A memorandum which is to lead to the re-training of five million village doctors in rural China is to be signed on 23 May in Beijing, China. The memorandum goes back to the initiative of Terence Ryan, Professor of Dermatology at the University of Oxford, who has been instrumental in drawing it up and will participate in the signing.
The Memorandum of Understanding has been set up jointly by the International Foundation for Dermatology (IFD) and the Institute of Dermatology at the Chinese Academy of Medical Sciences at Peking Union Medical College. The discipline of dermatology in China covers sexually transmitted infections including AIDS and tropical diseases such as leprosy and lymphatic filariasis.
The signing will lead to a cascade in education proposed by Professor Ryan, from a Masters in Public Health Dermatology to provide trainers of more than 2000 dermatologists, to teach 100,000 hospital doctors to meet the needs of five million village doctors.
Professor Ryan said: 'These village doctors evolved from the celebrated 'Barefoot Doctor' scheme of decades ago and there is a thirst for knowledge far from being alleviated. They need to manage common problems and need a system of confident referral of those conditions with which they are unfamiliar.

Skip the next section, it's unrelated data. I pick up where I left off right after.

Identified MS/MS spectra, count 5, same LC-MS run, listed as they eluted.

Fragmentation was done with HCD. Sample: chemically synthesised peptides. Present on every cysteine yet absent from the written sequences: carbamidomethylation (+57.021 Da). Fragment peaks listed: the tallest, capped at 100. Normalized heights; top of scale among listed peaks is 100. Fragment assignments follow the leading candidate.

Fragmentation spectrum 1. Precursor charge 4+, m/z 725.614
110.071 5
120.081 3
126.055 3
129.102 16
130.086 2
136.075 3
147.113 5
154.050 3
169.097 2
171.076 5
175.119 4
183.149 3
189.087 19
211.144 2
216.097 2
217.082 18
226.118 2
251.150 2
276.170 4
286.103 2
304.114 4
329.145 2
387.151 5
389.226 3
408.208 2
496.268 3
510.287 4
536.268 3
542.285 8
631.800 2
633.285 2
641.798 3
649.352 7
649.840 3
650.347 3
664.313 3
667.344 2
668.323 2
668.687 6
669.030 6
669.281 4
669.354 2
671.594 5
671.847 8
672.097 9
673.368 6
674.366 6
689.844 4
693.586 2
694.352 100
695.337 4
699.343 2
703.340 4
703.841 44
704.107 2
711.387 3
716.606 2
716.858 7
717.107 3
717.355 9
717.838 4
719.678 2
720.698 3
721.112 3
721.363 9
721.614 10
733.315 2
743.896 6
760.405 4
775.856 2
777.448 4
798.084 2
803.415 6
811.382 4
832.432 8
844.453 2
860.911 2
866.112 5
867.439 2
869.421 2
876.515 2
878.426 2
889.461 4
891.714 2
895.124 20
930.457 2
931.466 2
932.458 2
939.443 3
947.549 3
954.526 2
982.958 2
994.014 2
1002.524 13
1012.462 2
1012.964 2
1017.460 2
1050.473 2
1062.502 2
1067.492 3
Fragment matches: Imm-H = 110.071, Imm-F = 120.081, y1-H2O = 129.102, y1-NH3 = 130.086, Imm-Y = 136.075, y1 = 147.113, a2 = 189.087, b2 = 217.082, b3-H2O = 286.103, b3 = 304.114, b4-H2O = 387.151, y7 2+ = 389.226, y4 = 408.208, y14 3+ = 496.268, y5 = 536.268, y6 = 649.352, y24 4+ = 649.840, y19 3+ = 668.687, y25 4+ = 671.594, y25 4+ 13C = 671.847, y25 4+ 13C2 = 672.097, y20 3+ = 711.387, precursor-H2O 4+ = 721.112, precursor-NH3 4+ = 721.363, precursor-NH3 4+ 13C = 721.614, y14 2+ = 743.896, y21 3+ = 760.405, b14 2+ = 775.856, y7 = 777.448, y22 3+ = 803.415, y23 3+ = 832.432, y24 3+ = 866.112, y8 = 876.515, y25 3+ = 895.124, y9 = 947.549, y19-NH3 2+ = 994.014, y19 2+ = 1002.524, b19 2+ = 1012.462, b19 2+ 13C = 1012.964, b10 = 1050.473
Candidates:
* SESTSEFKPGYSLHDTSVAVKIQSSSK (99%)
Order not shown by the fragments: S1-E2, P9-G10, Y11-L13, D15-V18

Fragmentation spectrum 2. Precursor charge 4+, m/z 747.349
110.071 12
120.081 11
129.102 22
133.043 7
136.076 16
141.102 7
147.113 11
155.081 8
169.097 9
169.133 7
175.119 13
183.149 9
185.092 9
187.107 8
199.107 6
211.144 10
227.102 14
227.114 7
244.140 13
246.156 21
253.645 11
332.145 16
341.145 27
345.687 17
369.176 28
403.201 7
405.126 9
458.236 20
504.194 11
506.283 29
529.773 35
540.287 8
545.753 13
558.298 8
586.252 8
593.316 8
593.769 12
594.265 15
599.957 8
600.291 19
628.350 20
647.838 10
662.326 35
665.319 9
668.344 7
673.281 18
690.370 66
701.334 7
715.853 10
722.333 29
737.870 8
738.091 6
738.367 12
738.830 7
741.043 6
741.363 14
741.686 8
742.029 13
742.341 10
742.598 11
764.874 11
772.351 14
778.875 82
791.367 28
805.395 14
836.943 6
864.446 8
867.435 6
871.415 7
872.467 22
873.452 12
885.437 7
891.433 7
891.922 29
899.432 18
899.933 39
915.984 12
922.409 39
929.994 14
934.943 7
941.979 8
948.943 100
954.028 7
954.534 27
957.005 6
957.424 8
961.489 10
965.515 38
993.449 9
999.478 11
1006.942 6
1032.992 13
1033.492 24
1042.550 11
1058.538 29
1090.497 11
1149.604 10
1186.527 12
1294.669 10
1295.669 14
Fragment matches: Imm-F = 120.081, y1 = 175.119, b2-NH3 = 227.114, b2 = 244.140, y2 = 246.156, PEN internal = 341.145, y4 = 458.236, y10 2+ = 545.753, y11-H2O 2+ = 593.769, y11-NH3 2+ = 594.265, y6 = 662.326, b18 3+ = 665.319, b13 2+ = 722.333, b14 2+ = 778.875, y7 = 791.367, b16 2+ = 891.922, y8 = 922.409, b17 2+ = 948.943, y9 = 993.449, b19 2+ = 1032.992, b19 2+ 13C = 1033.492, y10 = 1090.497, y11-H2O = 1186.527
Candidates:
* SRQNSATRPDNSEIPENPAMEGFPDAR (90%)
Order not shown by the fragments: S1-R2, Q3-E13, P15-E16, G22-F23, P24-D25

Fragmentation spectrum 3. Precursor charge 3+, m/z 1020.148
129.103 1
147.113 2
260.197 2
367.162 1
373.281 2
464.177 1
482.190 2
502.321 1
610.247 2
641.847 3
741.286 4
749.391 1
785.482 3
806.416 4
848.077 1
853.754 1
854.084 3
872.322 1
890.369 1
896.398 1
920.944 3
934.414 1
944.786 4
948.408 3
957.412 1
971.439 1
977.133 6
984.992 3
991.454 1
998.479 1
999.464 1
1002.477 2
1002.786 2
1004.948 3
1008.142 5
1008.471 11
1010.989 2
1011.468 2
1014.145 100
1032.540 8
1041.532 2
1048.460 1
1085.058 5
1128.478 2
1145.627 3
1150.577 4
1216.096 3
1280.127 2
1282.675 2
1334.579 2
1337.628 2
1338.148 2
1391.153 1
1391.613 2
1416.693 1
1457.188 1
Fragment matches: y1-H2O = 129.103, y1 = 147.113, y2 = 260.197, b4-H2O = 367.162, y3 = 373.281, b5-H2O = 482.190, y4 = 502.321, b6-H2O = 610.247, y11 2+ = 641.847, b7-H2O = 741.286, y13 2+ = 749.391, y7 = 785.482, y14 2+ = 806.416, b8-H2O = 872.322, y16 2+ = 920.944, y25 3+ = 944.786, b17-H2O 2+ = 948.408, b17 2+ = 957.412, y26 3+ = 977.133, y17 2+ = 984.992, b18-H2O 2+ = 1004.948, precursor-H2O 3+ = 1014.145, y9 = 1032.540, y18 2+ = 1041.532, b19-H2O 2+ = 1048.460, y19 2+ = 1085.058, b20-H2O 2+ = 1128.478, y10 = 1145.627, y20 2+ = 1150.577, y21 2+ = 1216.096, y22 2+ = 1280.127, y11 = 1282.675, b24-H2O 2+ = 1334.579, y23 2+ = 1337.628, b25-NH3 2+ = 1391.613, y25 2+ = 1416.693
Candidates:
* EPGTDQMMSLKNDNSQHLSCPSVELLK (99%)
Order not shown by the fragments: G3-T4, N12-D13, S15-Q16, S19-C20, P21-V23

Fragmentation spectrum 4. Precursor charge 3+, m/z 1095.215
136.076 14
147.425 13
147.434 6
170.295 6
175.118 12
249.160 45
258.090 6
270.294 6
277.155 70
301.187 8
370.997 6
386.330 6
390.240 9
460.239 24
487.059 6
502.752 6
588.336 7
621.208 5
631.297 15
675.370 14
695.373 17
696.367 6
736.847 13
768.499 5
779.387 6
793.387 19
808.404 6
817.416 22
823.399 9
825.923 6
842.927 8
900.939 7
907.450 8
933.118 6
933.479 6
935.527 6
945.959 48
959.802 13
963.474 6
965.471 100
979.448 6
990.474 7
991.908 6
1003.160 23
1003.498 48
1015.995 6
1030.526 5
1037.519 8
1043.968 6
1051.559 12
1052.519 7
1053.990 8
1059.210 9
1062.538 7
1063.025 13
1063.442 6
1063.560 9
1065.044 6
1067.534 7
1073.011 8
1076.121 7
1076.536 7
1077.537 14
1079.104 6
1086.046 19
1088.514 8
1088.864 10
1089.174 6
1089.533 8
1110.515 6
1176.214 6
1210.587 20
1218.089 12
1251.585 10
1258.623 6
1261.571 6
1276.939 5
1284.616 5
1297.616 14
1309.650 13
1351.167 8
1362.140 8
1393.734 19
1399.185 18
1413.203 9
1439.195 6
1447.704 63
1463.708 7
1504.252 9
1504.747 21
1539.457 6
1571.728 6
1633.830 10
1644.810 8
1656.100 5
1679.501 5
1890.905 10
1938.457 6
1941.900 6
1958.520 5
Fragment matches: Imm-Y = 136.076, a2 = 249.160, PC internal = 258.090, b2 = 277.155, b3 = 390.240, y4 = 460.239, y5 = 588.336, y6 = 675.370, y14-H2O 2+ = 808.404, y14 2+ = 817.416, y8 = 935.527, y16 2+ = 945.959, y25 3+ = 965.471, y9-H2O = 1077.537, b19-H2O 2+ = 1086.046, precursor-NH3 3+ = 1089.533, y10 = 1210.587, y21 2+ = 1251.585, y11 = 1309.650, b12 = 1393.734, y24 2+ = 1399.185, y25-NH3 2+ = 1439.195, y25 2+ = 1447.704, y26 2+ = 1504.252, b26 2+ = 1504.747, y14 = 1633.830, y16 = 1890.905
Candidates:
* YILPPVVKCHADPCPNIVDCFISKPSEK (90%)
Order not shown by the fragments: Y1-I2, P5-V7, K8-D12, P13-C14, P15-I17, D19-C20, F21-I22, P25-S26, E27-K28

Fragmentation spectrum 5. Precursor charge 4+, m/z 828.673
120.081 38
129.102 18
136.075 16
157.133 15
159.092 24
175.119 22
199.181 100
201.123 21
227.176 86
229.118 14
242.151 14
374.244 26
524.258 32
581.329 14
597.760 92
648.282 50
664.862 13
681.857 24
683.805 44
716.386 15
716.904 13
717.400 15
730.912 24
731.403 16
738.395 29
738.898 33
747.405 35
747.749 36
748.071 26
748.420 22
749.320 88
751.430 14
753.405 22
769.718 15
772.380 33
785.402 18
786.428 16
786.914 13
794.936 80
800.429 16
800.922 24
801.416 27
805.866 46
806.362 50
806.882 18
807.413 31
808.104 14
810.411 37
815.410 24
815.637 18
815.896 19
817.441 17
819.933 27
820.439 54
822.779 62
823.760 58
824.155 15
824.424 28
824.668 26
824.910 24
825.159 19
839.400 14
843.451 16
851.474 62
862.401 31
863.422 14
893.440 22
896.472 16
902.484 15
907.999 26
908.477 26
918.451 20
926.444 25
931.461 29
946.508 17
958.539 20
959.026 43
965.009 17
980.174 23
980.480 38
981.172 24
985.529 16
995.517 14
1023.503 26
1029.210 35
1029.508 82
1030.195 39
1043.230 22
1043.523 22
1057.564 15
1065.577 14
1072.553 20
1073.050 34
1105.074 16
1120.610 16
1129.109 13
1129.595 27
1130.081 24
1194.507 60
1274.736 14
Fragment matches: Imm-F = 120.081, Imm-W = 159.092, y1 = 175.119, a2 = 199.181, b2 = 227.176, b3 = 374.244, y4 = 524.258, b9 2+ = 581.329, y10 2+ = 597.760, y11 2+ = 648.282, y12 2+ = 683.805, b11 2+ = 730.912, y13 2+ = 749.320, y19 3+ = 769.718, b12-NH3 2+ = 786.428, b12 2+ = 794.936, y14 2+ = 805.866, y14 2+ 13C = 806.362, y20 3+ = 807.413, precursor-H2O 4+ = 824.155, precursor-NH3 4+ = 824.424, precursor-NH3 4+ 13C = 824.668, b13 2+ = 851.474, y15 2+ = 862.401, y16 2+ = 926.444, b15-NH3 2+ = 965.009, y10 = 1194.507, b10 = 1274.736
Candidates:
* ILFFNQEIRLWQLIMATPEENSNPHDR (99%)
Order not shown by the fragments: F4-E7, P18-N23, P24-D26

'The Chinese have an integrated system of medicine combining Chinese traditional medicine with western biomedicine and one objective is to ensure poverty alleviation by the elimination of ineffective medicines, especially when they are expensive western substitutes, inappropriately prescribed after incorrect diagnosis. Many locally available herbal remedies have been proven to be effective and cheap.'
The Department of Dermatology at the University of Oxford has a track record of collaboration with China in the fields of leprosy, which is showing signs of breaking out again, and in the management of burns, a common problem in China.
The International Foundation for Dermatology (IFD) is under the aegis of the International League of Dermatology Societies and has official relations with the World Health Organisation (WHO). The IFD has pioneered dermatological programmes in Africa and in countries such as Tanzania which followed for many years the Chinese system of health service organisation. The success of the IFD in upgrading such a service has been noted in China where care of the skin and its role in the early diagnosis of AIDS and leprosy in rural health services has not had recent emphasis.
Professor Ryan holds two honorary professorial titles at the Peking Union Medical College, one since 1986 at the Institute for Microcirculation and the other since last year at the Institute of Dermatology. He is also the founding general secretary and immediate past chairman of the IFD.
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